Banks leaned back against the glass doors and lowered his voice. "Have you told him...the rest?"

"Not yet." Jim watched Blair, laughing with his friends, and his heart clinched. "I wanted to bring him home first. Maybe give him a few days to enjoy being back in the world."

"That's dangerous," Simon whispered sharply. "What if someone says something? I passed the word tonight before you arrived, but at the station..."

"I know. I know." Suddenly the beer tasted too warm, too bland. "This isn't something you just blurt out, y'know? I've got to find the right time, the right way..."

"I know it must be tough, Jim, but just don't wait too long. That would just make it harder on Blair – and on you." Banks tilted the base of his bottle toward the small crowd gathered around Blair. "He deserves to know the truth, and he deserves to hear it from you. Remember that, Jim, and do it soon."

The truth of the words was undeniable. Staring at his Guide, still unable to listen to the sound of the heart now beating within his chest, Jim nodded. "Yeah, you're right. I know I have to tell him. I know."

The party lingered on into the night, but Jim's celebratory mood had turned to one of quiet introspection. For the remainder of the evening, the Sentinel stood alone.


Halfway through his recuperation, Blair's mother called. It took all Jim's will not to listen to the sometimes heated conversation going on in the living room while he was preparing dinner. He couldn't help hearing Blair's side at times. Anyone with halfway normal hearing would bear witness to the young man's frustration with his mothers.

"No, Naomi, I'm doing fine. There's no reason for you to cancel your plans with the Parkers and come to Cascade. You were planning to come here for the holidays, and that's fine."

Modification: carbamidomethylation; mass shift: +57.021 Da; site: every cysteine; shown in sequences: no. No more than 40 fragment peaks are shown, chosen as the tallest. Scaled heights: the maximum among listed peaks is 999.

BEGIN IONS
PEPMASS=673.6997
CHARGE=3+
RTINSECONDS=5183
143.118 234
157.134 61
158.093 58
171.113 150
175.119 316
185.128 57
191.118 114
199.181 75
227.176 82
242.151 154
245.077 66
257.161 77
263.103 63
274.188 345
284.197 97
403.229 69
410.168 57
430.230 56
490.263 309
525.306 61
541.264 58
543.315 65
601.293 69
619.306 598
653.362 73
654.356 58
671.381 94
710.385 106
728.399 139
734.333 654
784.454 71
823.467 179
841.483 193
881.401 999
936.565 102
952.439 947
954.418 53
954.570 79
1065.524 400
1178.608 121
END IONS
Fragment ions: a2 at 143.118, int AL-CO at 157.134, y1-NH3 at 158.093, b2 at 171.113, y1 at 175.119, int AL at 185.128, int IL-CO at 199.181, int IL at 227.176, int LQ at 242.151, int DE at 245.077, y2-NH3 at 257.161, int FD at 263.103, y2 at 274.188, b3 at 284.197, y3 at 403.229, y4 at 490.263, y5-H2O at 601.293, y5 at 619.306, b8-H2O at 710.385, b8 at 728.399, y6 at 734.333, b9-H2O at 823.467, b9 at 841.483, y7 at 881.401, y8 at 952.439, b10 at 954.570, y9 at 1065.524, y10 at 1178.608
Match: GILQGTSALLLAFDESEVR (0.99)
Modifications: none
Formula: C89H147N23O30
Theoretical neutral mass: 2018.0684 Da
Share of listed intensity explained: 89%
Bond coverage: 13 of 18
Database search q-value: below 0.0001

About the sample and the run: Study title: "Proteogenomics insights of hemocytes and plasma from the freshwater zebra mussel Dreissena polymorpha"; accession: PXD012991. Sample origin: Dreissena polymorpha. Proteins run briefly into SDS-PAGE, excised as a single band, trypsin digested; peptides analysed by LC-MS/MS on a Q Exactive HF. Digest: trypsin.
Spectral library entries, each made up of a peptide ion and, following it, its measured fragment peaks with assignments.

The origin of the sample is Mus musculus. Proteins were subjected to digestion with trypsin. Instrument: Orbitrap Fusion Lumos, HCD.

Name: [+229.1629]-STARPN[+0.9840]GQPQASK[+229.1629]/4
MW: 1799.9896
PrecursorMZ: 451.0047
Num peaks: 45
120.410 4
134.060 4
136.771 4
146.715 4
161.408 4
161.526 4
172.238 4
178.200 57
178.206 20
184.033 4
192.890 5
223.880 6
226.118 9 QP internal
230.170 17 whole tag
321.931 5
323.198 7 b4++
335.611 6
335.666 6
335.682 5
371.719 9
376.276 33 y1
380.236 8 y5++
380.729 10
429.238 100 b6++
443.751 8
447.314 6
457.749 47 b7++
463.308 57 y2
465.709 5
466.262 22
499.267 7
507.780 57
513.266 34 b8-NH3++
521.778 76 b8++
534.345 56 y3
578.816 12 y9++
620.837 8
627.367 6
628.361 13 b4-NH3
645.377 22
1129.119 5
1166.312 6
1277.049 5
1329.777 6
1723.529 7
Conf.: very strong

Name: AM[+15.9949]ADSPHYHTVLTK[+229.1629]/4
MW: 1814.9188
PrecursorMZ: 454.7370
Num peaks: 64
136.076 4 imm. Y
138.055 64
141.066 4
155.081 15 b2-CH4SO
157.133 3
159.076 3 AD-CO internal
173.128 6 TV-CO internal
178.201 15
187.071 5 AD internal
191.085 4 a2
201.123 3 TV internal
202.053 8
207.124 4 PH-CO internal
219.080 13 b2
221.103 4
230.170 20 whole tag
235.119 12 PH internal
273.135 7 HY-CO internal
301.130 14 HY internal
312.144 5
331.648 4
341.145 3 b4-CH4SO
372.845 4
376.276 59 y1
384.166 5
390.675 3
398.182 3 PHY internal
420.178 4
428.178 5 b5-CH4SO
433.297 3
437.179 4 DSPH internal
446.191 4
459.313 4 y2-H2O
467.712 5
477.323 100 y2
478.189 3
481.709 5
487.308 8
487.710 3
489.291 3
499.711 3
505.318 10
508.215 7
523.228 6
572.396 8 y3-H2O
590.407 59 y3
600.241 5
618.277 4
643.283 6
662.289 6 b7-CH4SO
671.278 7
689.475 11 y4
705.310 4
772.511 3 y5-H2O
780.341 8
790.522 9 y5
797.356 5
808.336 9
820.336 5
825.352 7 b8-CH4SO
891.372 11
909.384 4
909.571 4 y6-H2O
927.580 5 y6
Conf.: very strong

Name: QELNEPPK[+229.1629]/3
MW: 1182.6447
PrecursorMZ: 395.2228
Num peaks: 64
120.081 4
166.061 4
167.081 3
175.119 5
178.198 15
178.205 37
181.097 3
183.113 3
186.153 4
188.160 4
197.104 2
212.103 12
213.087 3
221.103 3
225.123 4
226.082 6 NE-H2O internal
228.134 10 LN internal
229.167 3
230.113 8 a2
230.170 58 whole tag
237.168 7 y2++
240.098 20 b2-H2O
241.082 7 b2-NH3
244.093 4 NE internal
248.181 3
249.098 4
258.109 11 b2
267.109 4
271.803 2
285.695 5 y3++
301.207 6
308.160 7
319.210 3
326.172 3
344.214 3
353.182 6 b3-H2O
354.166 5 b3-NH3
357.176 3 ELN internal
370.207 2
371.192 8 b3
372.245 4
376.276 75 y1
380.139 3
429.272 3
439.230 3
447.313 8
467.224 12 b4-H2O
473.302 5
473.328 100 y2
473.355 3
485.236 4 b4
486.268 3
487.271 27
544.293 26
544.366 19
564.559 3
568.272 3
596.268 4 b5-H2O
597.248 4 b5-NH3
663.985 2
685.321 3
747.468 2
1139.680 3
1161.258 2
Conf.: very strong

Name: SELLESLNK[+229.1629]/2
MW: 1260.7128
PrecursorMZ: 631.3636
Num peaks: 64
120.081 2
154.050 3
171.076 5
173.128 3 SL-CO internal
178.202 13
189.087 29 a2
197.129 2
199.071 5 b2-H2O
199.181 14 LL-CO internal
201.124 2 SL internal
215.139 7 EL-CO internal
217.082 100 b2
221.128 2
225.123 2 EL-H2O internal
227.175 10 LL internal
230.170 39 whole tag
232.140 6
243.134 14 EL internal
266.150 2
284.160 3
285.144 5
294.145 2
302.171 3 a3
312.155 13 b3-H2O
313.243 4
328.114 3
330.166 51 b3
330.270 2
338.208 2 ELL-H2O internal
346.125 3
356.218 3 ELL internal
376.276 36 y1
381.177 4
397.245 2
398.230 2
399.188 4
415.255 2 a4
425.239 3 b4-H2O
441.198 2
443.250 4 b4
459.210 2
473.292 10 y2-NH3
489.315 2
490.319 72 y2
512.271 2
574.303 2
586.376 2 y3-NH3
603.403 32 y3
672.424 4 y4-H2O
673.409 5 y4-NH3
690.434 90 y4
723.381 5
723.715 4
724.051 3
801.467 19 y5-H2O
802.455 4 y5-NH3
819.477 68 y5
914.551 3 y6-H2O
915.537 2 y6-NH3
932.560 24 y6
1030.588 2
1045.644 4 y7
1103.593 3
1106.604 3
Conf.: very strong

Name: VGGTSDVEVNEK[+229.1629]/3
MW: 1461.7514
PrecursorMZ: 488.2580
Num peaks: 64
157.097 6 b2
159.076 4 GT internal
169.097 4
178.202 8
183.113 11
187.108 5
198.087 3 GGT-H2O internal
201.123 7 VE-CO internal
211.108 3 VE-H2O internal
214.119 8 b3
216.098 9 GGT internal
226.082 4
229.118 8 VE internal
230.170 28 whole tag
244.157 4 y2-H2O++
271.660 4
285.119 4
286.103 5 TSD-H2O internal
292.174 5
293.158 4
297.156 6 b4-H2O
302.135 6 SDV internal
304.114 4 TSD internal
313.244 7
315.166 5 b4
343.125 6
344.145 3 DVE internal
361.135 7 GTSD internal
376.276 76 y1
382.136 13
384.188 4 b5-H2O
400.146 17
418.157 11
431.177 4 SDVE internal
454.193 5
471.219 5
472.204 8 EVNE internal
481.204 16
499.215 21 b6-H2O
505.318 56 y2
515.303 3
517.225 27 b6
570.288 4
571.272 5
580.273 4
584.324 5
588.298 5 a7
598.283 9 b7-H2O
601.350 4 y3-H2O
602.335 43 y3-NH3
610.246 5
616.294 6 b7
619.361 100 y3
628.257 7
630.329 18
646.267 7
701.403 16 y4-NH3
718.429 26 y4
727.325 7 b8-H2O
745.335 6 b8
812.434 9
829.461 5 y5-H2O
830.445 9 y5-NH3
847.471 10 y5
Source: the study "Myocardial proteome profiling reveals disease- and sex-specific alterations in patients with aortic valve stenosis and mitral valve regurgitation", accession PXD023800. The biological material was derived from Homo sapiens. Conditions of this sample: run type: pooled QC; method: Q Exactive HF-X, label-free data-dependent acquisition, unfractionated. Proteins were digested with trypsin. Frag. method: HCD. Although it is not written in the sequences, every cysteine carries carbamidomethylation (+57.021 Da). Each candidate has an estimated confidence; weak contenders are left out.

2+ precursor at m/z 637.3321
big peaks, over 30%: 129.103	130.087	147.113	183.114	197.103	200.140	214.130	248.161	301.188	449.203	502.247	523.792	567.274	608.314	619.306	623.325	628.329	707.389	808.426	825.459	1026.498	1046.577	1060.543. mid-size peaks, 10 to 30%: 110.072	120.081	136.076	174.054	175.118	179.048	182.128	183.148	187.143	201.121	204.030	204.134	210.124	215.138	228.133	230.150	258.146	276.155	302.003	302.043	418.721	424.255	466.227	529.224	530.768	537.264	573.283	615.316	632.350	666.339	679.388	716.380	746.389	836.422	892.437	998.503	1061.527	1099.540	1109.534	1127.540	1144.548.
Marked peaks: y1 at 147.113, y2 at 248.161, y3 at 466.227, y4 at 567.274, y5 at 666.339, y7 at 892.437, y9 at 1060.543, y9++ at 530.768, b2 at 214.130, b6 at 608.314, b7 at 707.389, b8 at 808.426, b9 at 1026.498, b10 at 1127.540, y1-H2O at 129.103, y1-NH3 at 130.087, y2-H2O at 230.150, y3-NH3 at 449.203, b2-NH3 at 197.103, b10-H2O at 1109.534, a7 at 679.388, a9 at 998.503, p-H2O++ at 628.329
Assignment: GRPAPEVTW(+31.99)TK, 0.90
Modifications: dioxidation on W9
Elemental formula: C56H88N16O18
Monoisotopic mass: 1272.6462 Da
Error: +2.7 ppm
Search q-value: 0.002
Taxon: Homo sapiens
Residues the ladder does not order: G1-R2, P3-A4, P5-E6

Silence...He could hear Blair tapping the table with a pen, and Jim grinned. Apparently even Naomi's son had difficulty remaining patient with her at times.

"I'm still sore. I see the doctors every week, but all the tests are very good."

More tapping...

"No, not yet. I have a couple more weeks. I'm cutting back my schedule, I promise. Jim understands. We've talked about everything, Mom. Don't worry."


"I'd love to try the herbs, Mom, but I'll have to get my doctor's approval. No, I'm not taking anything he doesn't approve. I can't. I know it's all natural, but even natural herbs have effects on your body. That's why they work, right? Just send them on and if it's okay, I promise I'll try them."

The tapping stopped.

"Okay, Mom, that sounds good. Enjoy your trip, and try not to worry, okay? I'm fine, and when you come to Cascade in a few months, we'll have a wonderful visit. Call anytime, okay? I love you, too. Bye!"

Jim hummed under his breath as he tossed the salad. He'd been granted a reprieve. Naomi wasn't coming to Cascade.


For six weeks, Jim went to the station alone. Blair's check-ups were good, and his doctors were pleased with his progress. He kept busy reading professional articles, even writing up some of the observations he'd made during his abbreviated experience with Eli in Africa. Jim rented movies for him every week, and he drove Blair to the library at least twice weekly. Still, by the time his six week recovery period was up, Blair was more than ready to return to Major Crimes and Rainier.

Their arrival at the station was relatively uneventful. Everyone greeted Blair warmly, but for the most part, Major Crimes went about its business as on any other day. For that, Blair was grateful.

Jim spent the first part of Blair's first morning back going over case files, sharing with Blair the particulars of the cases for which they'd be responsible. It struck the younger man early on that none of Jim's cases were what might be classified as 'high risk'. Important, yes. Dangerous, probably not.

He debated discussing his observation with his friend. Jim seemed glad to be back at the station. Blair had learned long ago to read Jim's mood via his body language. Today, the detective was reared back in his chair reading aloud from a case file with a cooling cup of coffee and half-eaten Danish on his desk, and, most importantly of all, there wasn't a trace of tension in the chiseled features. For Jim, this qualified as 'laid back' in the extreme.